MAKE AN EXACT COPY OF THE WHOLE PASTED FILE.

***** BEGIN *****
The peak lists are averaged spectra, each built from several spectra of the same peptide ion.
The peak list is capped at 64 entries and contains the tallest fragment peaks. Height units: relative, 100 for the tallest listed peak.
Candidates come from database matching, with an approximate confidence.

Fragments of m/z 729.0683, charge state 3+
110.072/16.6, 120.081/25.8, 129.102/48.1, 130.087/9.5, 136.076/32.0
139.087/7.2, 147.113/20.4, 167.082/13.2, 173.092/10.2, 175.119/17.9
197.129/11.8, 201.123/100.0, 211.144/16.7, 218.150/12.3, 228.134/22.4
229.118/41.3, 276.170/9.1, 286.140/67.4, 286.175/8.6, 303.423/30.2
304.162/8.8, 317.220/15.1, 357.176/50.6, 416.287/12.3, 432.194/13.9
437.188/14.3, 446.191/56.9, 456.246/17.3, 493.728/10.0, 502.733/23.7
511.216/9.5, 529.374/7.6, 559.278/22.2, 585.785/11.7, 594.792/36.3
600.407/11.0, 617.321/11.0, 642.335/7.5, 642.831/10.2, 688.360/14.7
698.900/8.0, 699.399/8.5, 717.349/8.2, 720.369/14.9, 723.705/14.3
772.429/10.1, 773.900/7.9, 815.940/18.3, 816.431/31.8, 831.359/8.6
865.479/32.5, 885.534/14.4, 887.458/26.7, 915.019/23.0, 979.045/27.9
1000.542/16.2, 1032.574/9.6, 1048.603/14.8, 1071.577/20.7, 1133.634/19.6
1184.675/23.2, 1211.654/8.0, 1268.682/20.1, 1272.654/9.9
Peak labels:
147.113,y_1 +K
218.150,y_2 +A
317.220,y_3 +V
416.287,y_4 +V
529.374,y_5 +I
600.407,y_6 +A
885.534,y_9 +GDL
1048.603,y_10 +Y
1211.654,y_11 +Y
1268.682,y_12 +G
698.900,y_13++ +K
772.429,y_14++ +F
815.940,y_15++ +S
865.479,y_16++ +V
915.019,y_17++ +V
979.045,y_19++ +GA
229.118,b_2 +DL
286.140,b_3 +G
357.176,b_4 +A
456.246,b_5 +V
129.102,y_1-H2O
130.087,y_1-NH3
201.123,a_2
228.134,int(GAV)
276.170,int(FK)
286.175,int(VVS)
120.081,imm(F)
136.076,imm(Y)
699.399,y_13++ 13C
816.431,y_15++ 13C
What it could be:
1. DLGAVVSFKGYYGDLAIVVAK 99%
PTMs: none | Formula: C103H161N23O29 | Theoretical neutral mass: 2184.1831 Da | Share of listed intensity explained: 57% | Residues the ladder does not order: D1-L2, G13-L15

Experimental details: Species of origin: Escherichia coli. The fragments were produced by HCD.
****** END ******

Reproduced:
The peak lists are averaged spectra, each built from several spectra of the same peptide ion.
The peak list is capped at 64 entries and contains the tallest fragment peaks. Height units: relative, 100 for the tallest listed peak.
Candidates come from database matching, with an approximate confidence.

Fragments of m/z 729.0683, charge state 3+
110.072/16.6, 120.081/25.8, 129.102/48.1, 130.087/9.5, 136.076/32.0
139.087/7.2, 147.113/20.4, 167.082/13.2, 173.092/10.2, 175.119/17.9
197.129/11.8, 201.123/100.0, 211.144/16.7, 218.150/12.3, 228.134/22.4
229.118/41.3, 276.170/9.1, 286.140/67.4, 286.175/8.6, 303.423/30.2
304.162/8.8, 317.220/15.1, 357.176/50.6, 416.287/12.3, 432.194/13.9
437.188/14.3, 446.191/56.9, 456.246/17.3, 493.728/10.0, 502.733/23.7
511.216/9.5, 529.374/7.6, 559.278/22.2, 585.785/11.7, 594.792/36.3
600.407/11.0, 617.321/11.0, 642.335/7.5, 642.831/10.2, 688.360/14.7
698.900/8.0, 699.399/8.5, 717.349/8.2, 720.369/14.9, 723.705/14.3
772.429/10.1, 773.900/7.9, 815.940/18.3, 816.431/31.8, 831.359/8.6
865.479/32.5, 885.534/14.4, 887.458/26.7, 915.019/23.0, 979.045/27.9
1000.542/16.2, 1032.574/9.6, 1048.603/14.8, 1071.577/20.7, 1133.634/19.6
1184.675/23.2, 1211.654/8.0, 1268.682/20.1, 1272.654/9.9
Peak labels:
147.113,y_1 +K
218.150,y_2 +A
317.220,y_3 +V
416.287,y_4 +V
529.374,y_5 +I
600.407,y_6 +A
885.534,y_9 +GDL
1048.603,y_10 +Y
1211.654,y_11 +Y
1268.682,y_12 +G
698.900,y_13++ +K
772.429,y_14++ +F
815.940,y_15++ +S
865.479,y_16++ +V
915.019,y_17++ +V
979.045,y_19++ +GA
229.118,b_2 +DL
286.140,b_3 +G
357.176,b_4 +A
456.246,b_5 +V
129.102,y_1-H2O
130.087,y_1-NH3
201.123,a_2
228.134,int(GAV)
276.170,int(FK)
286.175,int(VVS)
120.081,imm(F)
136.076,imm(Y)
699.399,y_13++ 13C
816.431,y_15++ 13C
What it could be:
1. DLGAVVSFKGYYGDLAIVVAK 99%
PTMs: none | Formula: C103H161N23O29 | Theoretical neutral mass: 2184.1831 Da | Share of listed intensity explained: 57% | Residues the ladder does not order: D1-L2, G13-L15

Experimental details: Species of origin: Escherichia coli. The fragments were produced by HCD.